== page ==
Instagram performance has become a central measurement of an artist’s fame and the ability to drive sustainable sales. Especially A&Rs heavily rely on these figures to predict an artist’s success and thus signing them to the label. But how much value can the social media channel really add to your strategy?

by Markus Schwarzer, 09. January 2019


First, labels need to ask themselves what they consider a “success”.

Social media has become increasingly important for the music industry – not only to increase fan engagement and sales figures, but also to measure the general success of a band or an artist. The calculation is simple: the more followers, the more successful. 

Follower = Success.

However, the real definition of success remains unclear. Success always means the degree to which a product or service fulfills the goals of a business model. The business model of the music industry is to discover, promote and market musical talents, or to cut it short: to sell music products. This doesn’t necessarily have to be the artist’s focus – but it is definitely the label’s business model! Labels need to earn money so they can continue their job of promoting great new artists and developing the music landscape. Ergo:

Sales = Success.

To bring the equation together it would have to be:

Follower = Sales = Success.

And this is exactly where the problem lies. Many followers don’t necessarily bring much profit to the business model of the music industry. It’s naive to think that you can drive your sales with just a large reach, if you don’t know who you are communicating to.

Great social media performance does not necessary result in big sales.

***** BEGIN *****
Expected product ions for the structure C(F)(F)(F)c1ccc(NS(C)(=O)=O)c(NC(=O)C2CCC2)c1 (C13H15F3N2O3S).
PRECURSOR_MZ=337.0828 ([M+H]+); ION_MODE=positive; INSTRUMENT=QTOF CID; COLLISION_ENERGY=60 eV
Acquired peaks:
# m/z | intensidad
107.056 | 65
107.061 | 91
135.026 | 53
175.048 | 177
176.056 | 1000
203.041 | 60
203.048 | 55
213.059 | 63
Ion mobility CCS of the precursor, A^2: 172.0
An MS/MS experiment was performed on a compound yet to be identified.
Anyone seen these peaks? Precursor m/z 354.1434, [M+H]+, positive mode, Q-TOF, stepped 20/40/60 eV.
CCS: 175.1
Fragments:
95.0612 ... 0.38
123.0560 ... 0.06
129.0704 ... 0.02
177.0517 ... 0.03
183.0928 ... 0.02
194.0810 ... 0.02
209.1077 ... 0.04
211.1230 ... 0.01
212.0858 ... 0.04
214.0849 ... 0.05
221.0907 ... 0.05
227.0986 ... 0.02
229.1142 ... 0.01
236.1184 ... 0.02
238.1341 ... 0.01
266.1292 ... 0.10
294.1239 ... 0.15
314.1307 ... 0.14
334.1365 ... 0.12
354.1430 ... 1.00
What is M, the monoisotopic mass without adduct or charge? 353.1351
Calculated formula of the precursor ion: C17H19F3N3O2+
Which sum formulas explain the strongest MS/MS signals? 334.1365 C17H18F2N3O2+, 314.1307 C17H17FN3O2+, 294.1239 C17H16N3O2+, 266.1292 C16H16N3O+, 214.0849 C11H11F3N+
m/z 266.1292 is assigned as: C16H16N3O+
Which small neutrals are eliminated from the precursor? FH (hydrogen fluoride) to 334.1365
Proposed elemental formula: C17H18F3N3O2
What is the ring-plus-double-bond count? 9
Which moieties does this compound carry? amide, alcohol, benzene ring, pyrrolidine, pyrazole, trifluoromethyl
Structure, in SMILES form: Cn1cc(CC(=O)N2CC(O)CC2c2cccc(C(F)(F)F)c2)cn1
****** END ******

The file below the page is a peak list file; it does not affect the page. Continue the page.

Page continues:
An example: I recently stumbled across the profile of the musician Jake Henson alias “Mild Man”. 45k+ people follow him on Instagram – a sizable number for a newcomer artist. He’s also married to Colombian YouTuber Grace Villarreal alias HappySunnyFlowers, who brings almost 900k followers on YT and 500k+ followers on IG to the table. Jake’s posts get between 6k and 10k likes. What a range for a newcomer! Awesome. But even though he and his prominent girlfriend advertised his album “Into the Sky“ (released in April 2017) in almost every post, his Spotify stats don’t look too promising. Two songs cracked the 200k Plays mark, one has just shy of 70k, after that nothing is worth mentioning. According to the above mentioned assumption Follower = Sales, every song should have at least clicks equal to the number of impressions, right? After analyzing his content for 30+ minutes I still didn’t know what Mild Man sounds like.

Screenshot jake_henson Instagram

Here are the 5 reasons why your Instagram says nothing about your success as an artist:

1 – Your followers are not your fans.

Instagram is and remains a primary visual platform. The music feature won’t change that either. Those who follow you on Instagram will primary follow you because of your beautiful photos, not necessarily because of your music. Full stop.

2 – There are no direct sales channels:

Sure, swipe up, swipe up, swipe up. Instagram has improved with the “link protectionism” but everyone is riding that bandwagon right now. The danger of simply getting under the wheels of the algorithm is too great and thus the success of communication is endangered.

3 – There are no measuring mechanisms.

Labels should embrace concept of the sales funnel. In order to use this method, you must always know exactly who is where in the sales process. The data Instagram gives you is not sufficient for that purpose!

4 – Not every follower is your customer. But you treat everyone as the same.

Whether it’s someone quickly flicking through the feed or a hardcore fan awaiting the next release, you can only communicate to them in one and the same way. How can you manage your target groups in your sales funnel if you can’t even segment them? Your new hit single might be more interesting for a new fan when your loyal fans are keen on an unreleased B-side.